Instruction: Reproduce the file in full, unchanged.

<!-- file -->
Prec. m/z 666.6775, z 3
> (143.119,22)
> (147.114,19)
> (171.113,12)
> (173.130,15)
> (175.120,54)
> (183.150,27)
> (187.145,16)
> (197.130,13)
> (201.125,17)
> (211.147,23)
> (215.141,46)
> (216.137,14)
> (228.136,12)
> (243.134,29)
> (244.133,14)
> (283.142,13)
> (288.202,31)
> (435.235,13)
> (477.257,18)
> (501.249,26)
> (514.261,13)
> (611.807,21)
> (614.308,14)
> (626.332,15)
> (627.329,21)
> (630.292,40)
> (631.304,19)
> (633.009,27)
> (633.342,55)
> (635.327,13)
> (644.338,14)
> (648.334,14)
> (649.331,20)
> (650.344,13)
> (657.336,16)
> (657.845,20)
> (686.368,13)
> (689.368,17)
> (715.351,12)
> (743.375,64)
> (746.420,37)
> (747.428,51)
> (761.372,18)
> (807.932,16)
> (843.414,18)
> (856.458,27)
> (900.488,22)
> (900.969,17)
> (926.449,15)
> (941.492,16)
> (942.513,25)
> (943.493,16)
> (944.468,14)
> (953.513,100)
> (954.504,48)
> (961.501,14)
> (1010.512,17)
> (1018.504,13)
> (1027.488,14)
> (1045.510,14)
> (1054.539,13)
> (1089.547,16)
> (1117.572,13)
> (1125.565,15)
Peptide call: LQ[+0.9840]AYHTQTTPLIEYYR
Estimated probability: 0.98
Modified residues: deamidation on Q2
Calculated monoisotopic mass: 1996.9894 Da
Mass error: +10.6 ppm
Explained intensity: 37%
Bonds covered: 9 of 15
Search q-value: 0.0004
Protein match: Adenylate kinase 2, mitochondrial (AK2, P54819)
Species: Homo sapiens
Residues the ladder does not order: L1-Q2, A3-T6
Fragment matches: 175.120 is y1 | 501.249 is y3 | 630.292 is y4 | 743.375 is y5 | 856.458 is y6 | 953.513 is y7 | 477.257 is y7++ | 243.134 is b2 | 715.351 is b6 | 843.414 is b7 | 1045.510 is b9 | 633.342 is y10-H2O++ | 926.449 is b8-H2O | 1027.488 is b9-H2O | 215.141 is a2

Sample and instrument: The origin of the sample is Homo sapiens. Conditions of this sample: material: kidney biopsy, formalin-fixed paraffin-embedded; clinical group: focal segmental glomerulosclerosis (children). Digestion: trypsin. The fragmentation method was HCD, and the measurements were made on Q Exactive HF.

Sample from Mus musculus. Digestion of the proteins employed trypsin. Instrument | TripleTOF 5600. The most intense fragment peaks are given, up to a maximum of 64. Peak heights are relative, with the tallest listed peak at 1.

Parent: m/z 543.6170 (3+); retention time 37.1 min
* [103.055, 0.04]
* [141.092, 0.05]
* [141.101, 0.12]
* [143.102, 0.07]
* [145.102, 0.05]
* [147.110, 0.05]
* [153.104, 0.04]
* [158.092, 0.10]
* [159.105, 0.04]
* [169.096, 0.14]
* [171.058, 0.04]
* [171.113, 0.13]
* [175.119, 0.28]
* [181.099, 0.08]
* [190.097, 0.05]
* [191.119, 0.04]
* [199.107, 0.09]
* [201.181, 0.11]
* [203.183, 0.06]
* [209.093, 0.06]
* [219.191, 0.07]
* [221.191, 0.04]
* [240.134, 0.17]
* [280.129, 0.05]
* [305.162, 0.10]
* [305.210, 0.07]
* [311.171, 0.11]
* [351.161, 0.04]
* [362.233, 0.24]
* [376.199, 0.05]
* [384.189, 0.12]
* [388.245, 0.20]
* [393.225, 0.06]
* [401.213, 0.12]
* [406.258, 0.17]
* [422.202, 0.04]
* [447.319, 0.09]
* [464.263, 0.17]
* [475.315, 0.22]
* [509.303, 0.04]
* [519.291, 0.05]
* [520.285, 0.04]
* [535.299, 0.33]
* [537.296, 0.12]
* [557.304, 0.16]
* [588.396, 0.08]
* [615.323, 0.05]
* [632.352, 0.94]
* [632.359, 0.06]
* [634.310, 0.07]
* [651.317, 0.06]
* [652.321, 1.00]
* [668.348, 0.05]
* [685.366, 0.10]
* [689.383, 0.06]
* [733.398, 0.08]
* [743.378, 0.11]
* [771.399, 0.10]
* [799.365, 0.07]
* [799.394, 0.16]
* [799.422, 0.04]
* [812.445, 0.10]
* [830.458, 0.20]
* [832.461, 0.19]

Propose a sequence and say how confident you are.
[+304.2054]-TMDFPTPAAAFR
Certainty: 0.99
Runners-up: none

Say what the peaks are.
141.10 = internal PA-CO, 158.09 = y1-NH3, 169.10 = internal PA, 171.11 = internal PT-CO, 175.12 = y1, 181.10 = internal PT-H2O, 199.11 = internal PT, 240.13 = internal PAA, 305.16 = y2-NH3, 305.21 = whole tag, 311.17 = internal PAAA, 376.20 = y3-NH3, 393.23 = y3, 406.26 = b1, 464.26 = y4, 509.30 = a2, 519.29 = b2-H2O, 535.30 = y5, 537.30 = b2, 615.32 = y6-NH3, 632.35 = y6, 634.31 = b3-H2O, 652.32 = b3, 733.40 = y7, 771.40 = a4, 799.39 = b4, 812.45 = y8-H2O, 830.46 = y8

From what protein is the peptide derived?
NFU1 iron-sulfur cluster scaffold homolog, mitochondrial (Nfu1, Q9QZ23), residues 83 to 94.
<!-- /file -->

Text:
Prec. m/z 666.6775, z 3
> (143.119,22)
> (147.114,19)
> (171.113,12)
> (173.130,15)
> (175.120,54)
> (183.150,27)
> (187.145,16)
> (197.130,13)
> (201.125,17)
> (211.147,23)
> (215.141,46)
> (216.137,14)
> (228.136,12)
> (243.134,29)
> (244.133,14)
> (283.142,13)
> (288.202,31)
> (435.235,13)
> (477.257,18)
> (501.249,26)
> (514.261,13)
> (611.807,21)
> (614.308,14)
> (626.332,15)
> (627.329,21)
> (630.292,40)
> (631.304,19)
> (633.009,27)
> (633.342,55)
> (635.327,13)
> (644.338,14)
> (648.334,14)
> (649.331,20)
> (650.344,13)
> (657.336,16)
> (657.845,20)
> (686.368,13)
> (689.368,17)
> (715.351,12)
> (743.375,64)
> (746.420,37)
> (747.428,51)
> (761.372,18)
> (807.932,16)
> (843.414,18)
> (856.458,27)
> (900.488,22)
> (900.969,17)
> (926.449,15)
> (941.492,16)
> (942.513,25)
> (943.493,16)
> (944.468,14)
> (953.513,100)
> (954.504,48)
> (961.501,14)
> (1010.512,17)
> (1018.504,13)
> (1027.488,14)
> (1045.510,14)
> (1054.539,13)
> (1089.547,16)
> (1117.572,13)
> (1125.565,15)
Peptide call: LQ[+0.9840]AYHTQTTPLIEYYR
Estimated probability: 0.98
Modified residues: deamidation on Q2
Calculated monoisotopic mass: 1996.9894 Da
Mass error: +10.6 ppm
Explained intensity: 37%
Bonds covered: 9 of 15
Search q-value: 0.0004
Protein match: Adenylate kinase 2, mitochondrial (AK2, P54819)
Species: Homo sapiens
Residues the ladder does not order: L1-Q2, A3-T6
Fragment matches: 175.120 is y1 | 501.249 is y3 | 630.292 is y4 | 743.375 is y5 | 856.458 is y6 | 953.513 is y7 | 477.257 is y7++ | 243.134 is b2 | 715.351 is b6 | 843.414 is b7 | 1045.510 is b9 | 633.342 is y10-H2O++ | 926.449 is b8-H2O | 1027.488 is b9-H2O | 215.141 is a2

Sample and instrument: The origin of the sample is Homo sapiens. Conditions of this sample: material: kidney biopsy, formalin-fixed paraffin-embedded; clinical group: focal segmental glomerulosclerosis (children). Digestion: trypsin. The fragmentation method was HCD, and the measurements were made on Q Exactive HF.

Sample from Mus musculus. Digestion of the proteins employed trypsin. Instrument | TripleTOF 5600. The most intense fragment peaks are given, up to a maximum of 64. Peak heights are relative, with the tallest listed peak at 1.

Parent: m/z 543.6170 (3+); retention time 37.1 min
* [103.055, 0.04]
* [141.092, 0.05]
* [141.101, 0.12]
* [143.102, 0.07]
* [145.102, 0.05]
* [147.110, 0.05]
* [153.104, 0.04]
* [158.092, 0.10]
* [159.105, 0.04]
* [169.096, 0.14]
* [171.058, 0.04]
* [171.113, 0.13]
* [175.119, 0.28]
* [181.099, 0.08]
* [190.097, 0.05]
* [191.119, 0.04]
* [199.107, 0.09]
* [201.181, 0.11]
* [203.183, 0.06]
* [209.093, 0.06]
* [219.191, 0.07]
* [221.191, 0.04]
* [240.134, 0.17]
* [280.129, 0.05]
* [305.162, 0.10]
* [305.210, 0.07]
* [311.171, 0.11]
* [351.161, 0.04]
* [362.233, 0.24]
* [376.199, 0.05]
* [384.189, 0.12]
* [388.245, 0.20]
* [393.225, 0.06]
* [401.213, 0.12]
* [406.258, 0.17]
* [422.202, 0.04]
* [447.319, 0.09]
* [464.263, 0.17]
* [475.315, 0.22]
* [509.303, 0.04]
* [519.291, 0.05]
* [520.285, 0.04]
* [535.299, 0.33]
* [537.296, 0.12]
* [557.304, 0.16]
* [588.396, 0.08]
* [615.323, 0.05]
* [632.352, 0.94]
* [632.359, 0.06]
* [634.310, 0.07]
* [651.317, 0.06]
* [652.321, 1.00]
* [668.348, 0.05]
* [685.366, 0.10]
* [689.383, 0.06]
* [733.398, 0.08]
* [743.378, 0.11]
* [771.399, 0.10]
* [799.365, 0.07]
* [799.394, 0.16]
* [799.422, 0.04]
* [812.445, 0.10]
* [830.458, 0.20]
* [832.461, 0.19]

Propose a sequence and say how confident you are.
[+304.2054]-TMDFPTPAAAFR
Certainty: 0.99
Runners-up: none

Say what the peaks are.
141.10 = internal PA-CO, 158.09 = y1-NH3, 169.10 = internal PA, 171.11 = internal PT-CO, 175.12 = y1, 181.10 = internal PT-H2O, 199.11 = internal PT, 240.13 = internal PAA, 305.16 = y2-NH3, 305.21 = whole tag, 311.17 = internal PAAA, 376.20 = y3-NH3, 393.23 = y3, 406.26 = b1, 464.26 = y4, 509.30 = a2, 519.29 = b2-H2O, 535.30 = y5, 537.30 = b2, 615.32 = y6-NH3, 632.35 = y6, 634.31 = b3-H2O, 652.32 = b3, 733.40 = y7, 771.40 = a4, 799.39 = b4, 812.45 = y8-H2O, 830.46 = y8

From what protein is the peptide derived?
NFU1 iron-sulfur cluster scaffold homolog, mitochondrial (Nfu1, Q9QZ23), residues 83 to 94.